Whether it's Donald Trump rolling out Sarah Palin's bewildering endorsement or Ted Cruz painting himself in camouflage and going hunting with the cast of Duck Dynasty, the men and woman jockeying for the driver's seat of the Republican Party are falling all over one another trying to out-conservative their opponents. This matches a familiar trend of candidates lunging further to the right in the closing days before the Iowa caucus. In 2012, Mitt Romney famously advocated for "self-deportation" a week ahead of the Iowa caucus — a position the Obama campaign used to bludgeon Romney on the issue of immigration during the general election.
The results in Iowa often lead to the crowning of the party's conservative champion, but not the party's eventual nominee. Just ask Rick Santorum and Mike Huckabee, the respective winners of the 2012 and 2008 Iowa caucuses. Iowa has only selected the eventual Republican nominee in a contested election three times since becoming first in the nation in 1972. Socially conservative issues like abortion and same-sex marriage play well to Iowa voters but often alienate the independents critical to winning the general election.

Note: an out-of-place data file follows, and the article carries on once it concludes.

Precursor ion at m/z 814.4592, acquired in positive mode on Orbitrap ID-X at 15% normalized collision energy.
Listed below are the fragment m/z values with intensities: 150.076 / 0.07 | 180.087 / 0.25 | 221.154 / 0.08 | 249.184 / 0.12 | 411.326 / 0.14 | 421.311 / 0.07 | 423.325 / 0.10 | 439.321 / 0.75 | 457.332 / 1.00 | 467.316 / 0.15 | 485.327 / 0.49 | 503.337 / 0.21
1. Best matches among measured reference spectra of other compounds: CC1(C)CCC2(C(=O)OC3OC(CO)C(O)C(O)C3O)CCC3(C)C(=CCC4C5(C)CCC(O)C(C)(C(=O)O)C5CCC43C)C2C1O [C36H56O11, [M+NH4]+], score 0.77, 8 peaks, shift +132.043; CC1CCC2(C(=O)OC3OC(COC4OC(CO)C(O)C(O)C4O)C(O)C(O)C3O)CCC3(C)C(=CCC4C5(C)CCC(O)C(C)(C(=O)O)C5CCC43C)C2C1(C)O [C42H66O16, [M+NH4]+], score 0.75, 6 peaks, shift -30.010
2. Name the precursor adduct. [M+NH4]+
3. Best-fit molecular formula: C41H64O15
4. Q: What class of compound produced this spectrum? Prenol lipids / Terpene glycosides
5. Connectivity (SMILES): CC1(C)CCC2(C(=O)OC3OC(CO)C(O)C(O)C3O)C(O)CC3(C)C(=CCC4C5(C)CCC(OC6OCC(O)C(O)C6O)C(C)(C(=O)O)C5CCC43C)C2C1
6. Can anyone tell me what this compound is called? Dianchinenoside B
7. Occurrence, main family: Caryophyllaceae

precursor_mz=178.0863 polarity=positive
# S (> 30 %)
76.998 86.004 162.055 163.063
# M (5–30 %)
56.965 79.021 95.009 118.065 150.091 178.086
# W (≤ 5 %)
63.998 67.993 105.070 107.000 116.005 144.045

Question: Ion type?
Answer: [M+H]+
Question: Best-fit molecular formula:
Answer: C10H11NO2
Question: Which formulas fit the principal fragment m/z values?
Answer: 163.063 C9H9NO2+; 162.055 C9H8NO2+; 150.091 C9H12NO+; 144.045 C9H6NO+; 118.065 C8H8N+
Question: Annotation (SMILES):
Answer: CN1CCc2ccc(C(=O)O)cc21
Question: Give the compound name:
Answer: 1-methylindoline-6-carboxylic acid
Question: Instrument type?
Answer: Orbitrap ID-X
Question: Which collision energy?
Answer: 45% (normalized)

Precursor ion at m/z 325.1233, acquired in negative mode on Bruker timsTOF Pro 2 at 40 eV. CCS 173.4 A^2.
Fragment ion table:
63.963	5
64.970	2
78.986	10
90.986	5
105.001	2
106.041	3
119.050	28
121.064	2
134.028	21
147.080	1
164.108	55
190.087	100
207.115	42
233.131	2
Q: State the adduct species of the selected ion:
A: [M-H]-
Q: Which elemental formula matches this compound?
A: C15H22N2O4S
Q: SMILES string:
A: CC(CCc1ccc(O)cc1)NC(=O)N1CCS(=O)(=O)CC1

Effectively, Republicans spend the bulk of their early campaigning time, money and effort unceremoniously tossing a rifle around in order to shoot off as many of their toes as possible before the general election gets underway. This is hardly an effective campaign strategy and certainly not the best way to ensure eventual electoral victory.
What's the alternative? The danger of catering to Iowans isn't a new revelation. Like clockwork, every four years this debate springs up like a political groundhog, dependably seeing its shadow and scuttling away for four more years of ethanol-fueled pandering.
Other states have tried to become the new "first" primary event of the season, most recently in 2011. But these efforts have long been unsuccessful. In 1999, Iowa formed a lobbying group to help stave off those attempts and ensure the political commitments and campaign dollars continue to flow into the Hawkeye State.